Israeli Government Looks to Impose Core Secular Education

(Photo: Marc Israel Sellem, POOL/Flash90)

(Photo: Marc Israel Sellem, POOL/Flash90)

Israel’s Ministerial Committee for Legislation has approved a law for its first reading in the Knesset that would cancel a law passed by the previous government requiring haredi elementary schools to teach 11 hours per week of English, math, and science.

The law intended to reduce the amount of funding for schools that didn’t teach core subjects. The law was never enforced, however, so in practice not much will change.

Yesh Atid, which led the fight to pass the core curriculum law that may be overturned, has condemned the new bill. According to Hezeki Baruch of the Israel National News, Yair Lapid, head of Yesh Atid, said:

The government is taking away an entire generation’s ability to provide for themselves.”

Science and Technology Minister and Likud MK Ofir Akunis opposed the bill and walked out of the committee meeting before the vote.

Getting rid of Clause 10a in the Compulsory Education Law was part of a coalition agreement reached with the Orthodox faction United Torah Judaism after the 2015 Knesset elections, and the haredi party has opposed it from the beginning.

The law, which was never enforced, was supposed to reduce funding of exempt institutions and recognized but unofficial schools from 55% and 75% respectively to just 30% if the schools did not teach 11 hours of the core curriculum subjects per week.

However, these penalties never came to pass because of legal problems and because of the lack of teachers and inspectors for the haredi schools. Implementation was put off until 2018, reports Schlomo Cesana of Israel Hayom.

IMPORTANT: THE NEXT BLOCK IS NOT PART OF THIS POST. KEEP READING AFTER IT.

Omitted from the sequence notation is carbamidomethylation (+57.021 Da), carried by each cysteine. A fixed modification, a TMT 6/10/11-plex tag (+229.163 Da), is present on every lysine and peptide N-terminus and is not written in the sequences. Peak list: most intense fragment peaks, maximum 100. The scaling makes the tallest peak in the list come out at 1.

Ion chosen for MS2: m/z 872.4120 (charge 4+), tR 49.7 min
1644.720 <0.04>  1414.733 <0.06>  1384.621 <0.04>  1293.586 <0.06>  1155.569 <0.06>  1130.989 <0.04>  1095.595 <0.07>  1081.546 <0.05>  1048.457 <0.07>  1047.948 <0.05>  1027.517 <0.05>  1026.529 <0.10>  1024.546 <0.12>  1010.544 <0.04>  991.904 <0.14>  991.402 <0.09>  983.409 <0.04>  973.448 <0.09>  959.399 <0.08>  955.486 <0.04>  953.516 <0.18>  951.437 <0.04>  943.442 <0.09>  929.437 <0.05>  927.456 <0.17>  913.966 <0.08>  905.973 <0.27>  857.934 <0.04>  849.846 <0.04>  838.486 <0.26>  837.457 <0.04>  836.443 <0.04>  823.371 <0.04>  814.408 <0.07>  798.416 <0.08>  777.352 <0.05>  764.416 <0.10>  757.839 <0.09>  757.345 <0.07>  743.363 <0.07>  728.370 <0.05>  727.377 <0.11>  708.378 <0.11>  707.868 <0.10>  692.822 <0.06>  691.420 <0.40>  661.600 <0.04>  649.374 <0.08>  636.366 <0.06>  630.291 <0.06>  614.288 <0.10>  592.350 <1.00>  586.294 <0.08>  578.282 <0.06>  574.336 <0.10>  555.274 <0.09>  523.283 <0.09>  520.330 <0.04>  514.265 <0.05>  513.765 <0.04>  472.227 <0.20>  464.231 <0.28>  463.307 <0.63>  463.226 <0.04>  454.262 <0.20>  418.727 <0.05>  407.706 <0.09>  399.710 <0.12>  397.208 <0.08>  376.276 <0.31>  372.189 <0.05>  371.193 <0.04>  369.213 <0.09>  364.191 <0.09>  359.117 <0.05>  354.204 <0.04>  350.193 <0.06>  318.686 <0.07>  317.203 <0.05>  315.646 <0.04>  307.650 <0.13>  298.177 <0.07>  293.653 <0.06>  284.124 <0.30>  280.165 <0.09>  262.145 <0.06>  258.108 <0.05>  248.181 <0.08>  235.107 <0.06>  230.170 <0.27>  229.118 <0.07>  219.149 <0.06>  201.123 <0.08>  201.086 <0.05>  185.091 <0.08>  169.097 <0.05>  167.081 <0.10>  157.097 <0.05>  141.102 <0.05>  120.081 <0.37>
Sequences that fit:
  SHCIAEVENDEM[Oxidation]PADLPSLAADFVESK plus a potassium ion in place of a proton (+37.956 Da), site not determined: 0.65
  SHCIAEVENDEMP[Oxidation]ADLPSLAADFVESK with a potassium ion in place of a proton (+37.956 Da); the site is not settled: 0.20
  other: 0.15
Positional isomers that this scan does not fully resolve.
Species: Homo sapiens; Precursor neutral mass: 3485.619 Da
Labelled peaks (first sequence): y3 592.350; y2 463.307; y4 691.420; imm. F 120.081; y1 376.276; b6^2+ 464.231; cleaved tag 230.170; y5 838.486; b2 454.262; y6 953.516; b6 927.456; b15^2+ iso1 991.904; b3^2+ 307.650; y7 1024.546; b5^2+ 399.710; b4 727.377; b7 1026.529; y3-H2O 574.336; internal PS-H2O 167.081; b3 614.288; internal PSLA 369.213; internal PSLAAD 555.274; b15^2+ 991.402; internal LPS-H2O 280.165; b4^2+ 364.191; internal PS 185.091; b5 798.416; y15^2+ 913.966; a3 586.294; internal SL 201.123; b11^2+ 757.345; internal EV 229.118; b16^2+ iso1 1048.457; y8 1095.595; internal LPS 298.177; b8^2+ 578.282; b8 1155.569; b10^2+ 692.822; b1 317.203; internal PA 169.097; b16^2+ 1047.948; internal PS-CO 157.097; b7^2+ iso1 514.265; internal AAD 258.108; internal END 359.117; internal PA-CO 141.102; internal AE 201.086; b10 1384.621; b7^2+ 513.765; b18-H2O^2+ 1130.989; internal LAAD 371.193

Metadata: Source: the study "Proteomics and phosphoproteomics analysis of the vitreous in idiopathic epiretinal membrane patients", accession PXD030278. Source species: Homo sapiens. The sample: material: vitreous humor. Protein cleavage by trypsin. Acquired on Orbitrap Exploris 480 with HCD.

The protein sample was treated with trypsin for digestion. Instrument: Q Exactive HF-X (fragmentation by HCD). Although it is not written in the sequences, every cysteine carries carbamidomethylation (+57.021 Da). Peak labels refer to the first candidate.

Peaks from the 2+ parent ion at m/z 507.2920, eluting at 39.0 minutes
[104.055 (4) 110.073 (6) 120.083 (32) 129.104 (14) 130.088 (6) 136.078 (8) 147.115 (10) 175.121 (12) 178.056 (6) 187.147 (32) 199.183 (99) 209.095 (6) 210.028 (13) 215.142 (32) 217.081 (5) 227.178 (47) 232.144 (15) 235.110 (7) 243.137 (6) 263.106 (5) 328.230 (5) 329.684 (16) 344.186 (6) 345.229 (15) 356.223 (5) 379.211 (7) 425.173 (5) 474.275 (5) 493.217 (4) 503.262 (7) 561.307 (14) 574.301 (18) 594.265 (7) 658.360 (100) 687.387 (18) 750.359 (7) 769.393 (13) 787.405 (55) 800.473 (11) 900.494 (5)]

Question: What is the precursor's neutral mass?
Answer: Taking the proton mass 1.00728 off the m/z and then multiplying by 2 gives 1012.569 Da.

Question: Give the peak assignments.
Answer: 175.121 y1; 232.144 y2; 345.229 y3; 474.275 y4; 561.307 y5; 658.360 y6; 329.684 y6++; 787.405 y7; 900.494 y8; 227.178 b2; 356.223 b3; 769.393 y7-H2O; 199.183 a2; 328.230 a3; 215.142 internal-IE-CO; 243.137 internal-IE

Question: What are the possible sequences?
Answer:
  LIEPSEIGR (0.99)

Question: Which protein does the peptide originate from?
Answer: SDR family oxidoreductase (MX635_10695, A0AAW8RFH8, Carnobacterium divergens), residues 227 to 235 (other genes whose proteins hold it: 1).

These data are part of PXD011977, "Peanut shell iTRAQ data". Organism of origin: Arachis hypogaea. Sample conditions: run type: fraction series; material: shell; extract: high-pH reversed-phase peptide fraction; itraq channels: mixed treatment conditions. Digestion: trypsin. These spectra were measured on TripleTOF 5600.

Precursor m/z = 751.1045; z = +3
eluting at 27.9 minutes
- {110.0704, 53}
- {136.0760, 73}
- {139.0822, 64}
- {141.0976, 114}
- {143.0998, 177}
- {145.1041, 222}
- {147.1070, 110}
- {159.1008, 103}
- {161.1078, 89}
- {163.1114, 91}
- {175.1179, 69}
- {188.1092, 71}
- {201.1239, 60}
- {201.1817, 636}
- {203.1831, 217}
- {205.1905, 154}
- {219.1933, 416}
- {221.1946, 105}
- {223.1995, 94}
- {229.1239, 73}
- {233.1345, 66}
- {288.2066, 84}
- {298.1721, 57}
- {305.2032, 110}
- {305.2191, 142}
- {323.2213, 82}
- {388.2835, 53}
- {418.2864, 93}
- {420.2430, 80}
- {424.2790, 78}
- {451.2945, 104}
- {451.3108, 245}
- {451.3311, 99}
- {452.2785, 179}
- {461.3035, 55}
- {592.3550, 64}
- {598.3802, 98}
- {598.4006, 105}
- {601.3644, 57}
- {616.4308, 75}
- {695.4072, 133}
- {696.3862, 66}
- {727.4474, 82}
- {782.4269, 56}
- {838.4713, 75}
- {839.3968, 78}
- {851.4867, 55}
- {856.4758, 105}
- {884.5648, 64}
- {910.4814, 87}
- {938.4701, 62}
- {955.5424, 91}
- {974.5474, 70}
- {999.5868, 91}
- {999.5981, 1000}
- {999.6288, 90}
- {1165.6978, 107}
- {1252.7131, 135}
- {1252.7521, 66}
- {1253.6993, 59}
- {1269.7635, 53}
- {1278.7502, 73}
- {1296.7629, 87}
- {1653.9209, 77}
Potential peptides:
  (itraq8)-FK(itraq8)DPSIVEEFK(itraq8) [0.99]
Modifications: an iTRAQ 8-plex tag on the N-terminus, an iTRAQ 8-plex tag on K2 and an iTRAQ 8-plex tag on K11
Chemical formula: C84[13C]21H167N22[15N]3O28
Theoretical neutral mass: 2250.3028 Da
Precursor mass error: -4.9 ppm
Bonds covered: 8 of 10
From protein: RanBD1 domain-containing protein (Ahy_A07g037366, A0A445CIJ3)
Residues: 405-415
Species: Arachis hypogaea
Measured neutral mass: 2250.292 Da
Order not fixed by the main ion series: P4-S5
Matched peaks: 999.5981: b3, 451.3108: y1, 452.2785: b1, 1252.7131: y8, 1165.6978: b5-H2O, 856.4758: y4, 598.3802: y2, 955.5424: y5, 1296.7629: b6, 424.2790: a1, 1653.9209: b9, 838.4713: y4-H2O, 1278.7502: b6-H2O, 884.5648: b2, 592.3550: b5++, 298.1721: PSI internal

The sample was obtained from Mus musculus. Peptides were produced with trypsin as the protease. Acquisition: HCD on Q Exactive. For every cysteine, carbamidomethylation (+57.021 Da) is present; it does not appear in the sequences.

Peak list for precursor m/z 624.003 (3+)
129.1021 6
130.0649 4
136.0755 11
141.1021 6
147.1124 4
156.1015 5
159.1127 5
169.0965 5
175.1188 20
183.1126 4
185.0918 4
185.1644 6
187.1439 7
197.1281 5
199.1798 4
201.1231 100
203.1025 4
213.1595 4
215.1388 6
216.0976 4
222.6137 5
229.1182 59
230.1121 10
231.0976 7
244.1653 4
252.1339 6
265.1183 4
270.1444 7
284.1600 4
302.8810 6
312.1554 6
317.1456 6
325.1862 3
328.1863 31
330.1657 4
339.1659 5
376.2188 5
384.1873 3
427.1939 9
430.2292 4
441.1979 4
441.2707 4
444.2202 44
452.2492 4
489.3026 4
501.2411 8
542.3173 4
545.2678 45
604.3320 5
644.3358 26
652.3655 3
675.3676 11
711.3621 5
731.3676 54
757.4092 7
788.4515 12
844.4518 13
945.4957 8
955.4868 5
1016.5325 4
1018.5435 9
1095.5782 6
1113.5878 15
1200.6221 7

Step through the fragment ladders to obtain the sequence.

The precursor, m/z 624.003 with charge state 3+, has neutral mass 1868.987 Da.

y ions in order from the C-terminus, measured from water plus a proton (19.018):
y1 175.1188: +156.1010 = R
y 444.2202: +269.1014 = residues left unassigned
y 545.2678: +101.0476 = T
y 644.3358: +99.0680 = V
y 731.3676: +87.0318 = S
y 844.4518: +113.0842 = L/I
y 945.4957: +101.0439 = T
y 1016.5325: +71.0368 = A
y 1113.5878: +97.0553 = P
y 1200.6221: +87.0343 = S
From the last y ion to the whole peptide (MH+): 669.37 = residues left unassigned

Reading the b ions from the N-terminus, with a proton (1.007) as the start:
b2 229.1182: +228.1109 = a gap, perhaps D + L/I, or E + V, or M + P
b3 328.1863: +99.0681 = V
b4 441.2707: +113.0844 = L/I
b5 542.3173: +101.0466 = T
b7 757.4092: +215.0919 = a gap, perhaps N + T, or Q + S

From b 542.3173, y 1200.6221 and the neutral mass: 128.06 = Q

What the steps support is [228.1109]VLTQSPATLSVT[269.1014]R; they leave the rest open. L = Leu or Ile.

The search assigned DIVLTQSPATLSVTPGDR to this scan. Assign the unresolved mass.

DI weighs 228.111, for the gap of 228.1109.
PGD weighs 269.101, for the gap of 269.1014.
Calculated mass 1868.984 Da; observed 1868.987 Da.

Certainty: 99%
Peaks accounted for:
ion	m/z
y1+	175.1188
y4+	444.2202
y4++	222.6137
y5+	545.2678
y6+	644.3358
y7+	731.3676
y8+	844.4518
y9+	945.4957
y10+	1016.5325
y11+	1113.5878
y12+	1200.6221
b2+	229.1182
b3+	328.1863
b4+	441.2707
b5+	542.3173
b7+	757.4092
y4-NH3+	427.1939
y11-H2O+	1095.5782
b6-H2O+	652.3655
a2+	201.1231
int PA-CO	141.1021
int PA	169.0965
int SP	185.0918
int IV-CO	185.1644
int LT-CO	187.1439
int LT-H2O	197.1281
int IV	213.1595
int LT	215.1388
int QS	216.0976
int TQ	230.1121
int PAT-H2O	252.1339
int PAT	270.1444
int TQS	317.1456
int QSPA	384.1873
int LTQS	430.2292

Now Education Minister Naftali Bennett gets to choose which schools do and do not get their funding.

50,000 students study in exempt institutions, and 75,000 study in recognized but unofficial schools.

According to Tamar Pileggi of the Times of Israel, many ultra-Orthodox girls’ schools offer math and English classes through high school, while boys’ schools oppose secular academic education and stop teaching the subjects at or before grade six.

Critics of the new law have said that the last government, headed by Prime Minister Benjamin Netanyahu, had simply wanted to avoid confrontation, reports the Jerusalem Post.

Rabbi and attorney Uri Regev, director of the Hiddush religious pluralism lobbying group, said:

“There is no limit to the lack of responsibility of this government, and the damage it is willing to do to the future of the Israeli economy just to pay off the haredi parties and buy another year of power.

“The government’s decision will leave generations of haredi children without a basic general education and without the ability to enter the job market and provide themselves with an income in the future.”